A particular topic has been turning over in my head recently – gameplay as the means of conveying the message of a game. Gameplay has been defined many different ways. As painful as it is to be vague, when I’m talking about gameplay here, I’m just generally referring to the system of interaction in a game.
Certainly gameplay can be fun by itself, as the massive sales of FPS games can attest to. Gameplay is the mechanism of engagement and makes games unique as compared to other mediums, but it is also something that I’ve felt has not been fully explored is the potential for gameplay to tell a story.
Zelda, Metal Gear Solid, God of War, Final Fantasy, Diablo, almost all point and click games, all generally told their story in the ‘story’ areas of the game and engage the player in the ‘gameplay’ areas of the game. ‘Ludonarrative dissonance’ is a phrase thrown around to capture this disconnect between gameplay and narrative in a game.
Recently, I’ve found the most powerful narratives in games that more freely mix gameplay and narrative. Small Worlds, Today I Die, …But That Was [Yesterday], Digital: A Love Story might be good examples, but The End of Us resolutely decides to tell its story primarily through the gameplay.
The End of Us is such a short game that you should go play it and form your own opinions (as a bonus, you can then come back and tell me about how wrong I am). It’s a game that Michael Molinari (aka OneMrBean) and Chelsea Howe created for the 2011 global game jam. Aside from the obligatory “Loading” and title screen, it’s a game without words. You are a purple meteor hurtling through space who is quickly accompanied by a yellow meteor. The gameplay wonderfully captures a playful, hide-and-seek type relationship that makes a beeline for childhood memories. In the end, it’s up to you make a choice that amounts to taking a bullet for a friend or sacrificing your companion to survive.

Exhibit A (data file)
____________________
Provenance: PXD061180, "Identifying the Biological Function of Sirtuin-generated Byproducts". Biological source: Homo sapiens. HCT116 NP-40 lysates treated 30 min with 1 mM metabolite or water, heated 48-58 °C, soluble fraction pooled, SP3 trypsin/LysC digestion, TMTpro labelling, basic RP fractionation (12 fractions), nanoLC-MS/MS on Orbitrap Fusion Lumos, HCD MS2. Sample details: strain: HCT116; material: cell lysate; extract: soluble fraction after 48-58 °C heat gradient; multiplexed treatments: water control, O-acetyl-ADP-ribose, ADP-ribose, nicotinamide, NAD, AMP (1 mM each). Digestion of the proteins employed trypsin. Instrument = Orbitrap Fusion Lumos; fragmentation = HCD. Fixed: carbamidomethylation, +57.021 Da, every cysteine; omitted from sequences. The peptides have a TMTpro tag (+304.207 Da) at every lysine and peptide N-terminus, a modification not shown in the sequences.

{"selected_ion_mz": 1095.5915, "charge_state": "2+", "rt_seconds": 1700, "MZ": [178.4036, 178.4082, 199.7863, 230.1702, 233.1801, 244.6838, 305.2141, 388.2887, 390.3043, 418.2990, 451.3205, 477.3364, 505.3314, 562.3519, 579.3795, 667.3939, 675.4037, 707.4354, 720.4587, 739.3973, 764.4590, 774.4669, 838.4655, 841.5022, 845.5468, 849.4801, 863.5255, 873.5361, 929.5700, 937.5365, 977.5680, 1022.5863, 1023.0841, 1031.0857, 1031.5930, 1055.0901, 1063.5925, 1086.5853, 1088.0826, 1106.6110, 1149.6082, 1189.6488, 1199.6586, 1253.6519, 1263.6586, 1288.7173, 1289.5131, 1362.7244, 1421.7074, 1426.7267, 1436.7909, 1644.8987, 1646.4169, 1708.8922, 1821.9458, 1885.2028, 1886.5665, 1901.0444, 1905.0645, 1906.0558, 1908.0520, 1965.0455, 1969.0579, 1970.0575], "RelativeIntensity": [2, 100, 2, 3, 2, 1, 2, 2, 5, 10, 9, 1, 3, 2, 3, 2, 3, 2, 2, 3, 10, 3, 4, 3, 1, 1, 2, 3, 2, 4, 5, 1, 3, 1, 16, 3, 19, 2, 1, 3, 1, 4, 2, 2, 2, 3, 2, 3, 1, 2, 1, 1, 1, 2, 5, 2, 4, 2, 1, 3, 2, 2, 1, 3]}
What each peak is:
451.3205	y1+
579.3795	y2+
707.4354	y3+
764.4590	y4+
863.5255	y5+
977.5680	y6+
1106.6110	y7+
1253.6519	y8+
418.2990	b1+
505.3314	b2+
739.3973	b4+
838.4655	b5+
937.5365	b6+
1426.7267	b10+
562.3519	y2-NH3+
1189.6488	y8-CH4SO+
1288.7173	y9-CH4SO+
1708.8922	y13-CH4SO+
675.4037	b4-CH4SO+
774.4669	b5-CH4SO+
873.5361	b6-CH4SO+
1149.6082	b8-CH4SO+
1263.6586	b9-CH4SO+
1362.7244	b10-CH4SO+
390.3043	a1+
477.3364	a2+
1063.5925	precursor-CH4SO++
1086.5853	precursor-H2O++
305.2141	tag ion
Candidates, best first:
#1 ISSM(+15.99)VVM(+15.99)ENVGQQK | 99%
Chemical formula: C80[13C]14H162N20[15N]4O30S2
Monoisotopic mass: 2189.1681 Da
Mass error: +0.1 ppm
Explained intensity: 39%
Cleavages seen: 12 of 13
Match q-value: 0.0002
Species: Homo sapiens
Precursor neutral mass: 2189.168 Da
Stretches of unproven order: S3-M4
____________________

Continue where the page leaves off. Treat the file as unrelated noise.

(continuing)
The game is about exploring the rules that are set up for interaction between your meteor and your companion. There is some chasing and avoiding behavior. There is a mini-game of sorts in which you have to collect starts that has this competitive or cooperative nature (depending on how you view it). It may seem simple, but these mechanics are convincing abstractions of playful interactions that breathe life and meaning into the game.
I think The End of Us is a gem, but what I really love is that it gives a glimpse of where games can go. Instead of worrying about bridging the narrative and gameplay, Michael and Chelsea had the story emerge from the gameplay – a unified whole. What’s more, they did it in 48 hours. If there is a more definitive answer to whether or not games are art, I think it would be found in something that fully embraces gameplay.